Steve, you are an expert in nutritional biochemistry, so you have tools to analyse how our body functions today. We also know that today’s chemistry is the result of, well, a long, long time of tweaking by Mother Nature : depending on how you look at it, 2 billion years (first time mitochondria is included in a cell) or 2 million (first humans). Evolution has been ruthless in “choosing” adapted solutions to the issues that living organisms were facing.  What’s your take on that and how this “vision” relates to your findings in the lab?

Well, we are familiar with the idea that the agricultural revolution, 10.000 years ago, changed dramatically the way humans acquire energy (food) and expend it (exercise).

I live in California, but my ancestors were Vikings, and if I imagine where they lived in a pre-agricultural environment, what do I see? Carbohydrates such as fruit available scarcely, and only for a brief period of time during the year, maybe one month! Just try to find blueberries in Sweden in February!

So our ancestors must have been adapted to survive mostly from hunting and fishing, which means protein and fat, and whatever plants they could find, which had lots of cellulose, that we cannot really digest, and very little carbs, although plenty of micro-nutriments.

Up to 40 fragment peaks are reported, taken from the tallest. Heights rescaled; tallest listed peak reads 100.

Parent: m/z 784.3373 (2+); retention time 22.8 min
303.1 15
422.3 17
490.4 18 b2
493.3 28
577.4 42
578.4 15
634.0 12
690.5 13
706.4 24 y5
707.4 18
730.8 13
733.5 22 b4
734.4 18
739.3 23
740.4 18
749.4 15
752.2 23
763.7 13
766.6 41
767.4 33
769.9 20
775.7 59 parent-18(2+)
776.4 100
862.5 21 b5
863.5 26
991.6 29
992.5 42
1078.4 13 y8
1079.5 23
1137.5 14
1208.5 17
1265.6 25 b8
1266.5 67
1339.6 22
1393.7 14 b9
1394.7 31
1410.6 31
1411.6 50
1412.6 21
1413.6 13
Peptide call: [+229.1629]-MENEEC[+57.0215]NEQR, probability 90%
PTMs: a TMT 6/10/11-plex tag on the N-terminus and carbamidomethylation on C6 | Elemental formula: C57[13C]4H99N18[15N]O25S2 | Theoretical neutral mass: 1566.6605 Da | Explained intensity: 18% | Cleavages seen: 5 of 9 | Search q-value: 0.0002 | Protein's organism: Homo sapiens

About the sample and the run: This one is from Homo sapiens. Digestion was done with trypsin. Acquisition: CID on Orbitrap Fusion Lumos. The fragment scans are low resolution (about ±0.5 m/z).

Human creativity was used to invent techniques for protein conservation, such as smoking the meat, like the pemmican that the Native Americans made (and I still do for myself). They probably have been refining the recipe over 1000’s of years and it has been a key to tribe survival. It had to be very valuable because there are traces of “trade roads” for pemmican, being traded with tobacco, flint, or even seashells.

In my book I describe the ritual of First Nations bands in Western Canada, specialized in extracting fat from a little fish called the “oolichan”. For nearly 10.000 years, they migrated every year in spring to the rivers to catch the fish, which happened to be more than 20% fat, a fat which is very much like olive oil (mono-unsaturated) and semi-solid at room temperature, hence easy to transport and trade.  So just like the Pemmican trails there were oolichan grease trails.

So this, to me, shows the importance of protein and fat in the pre-agricultural societies.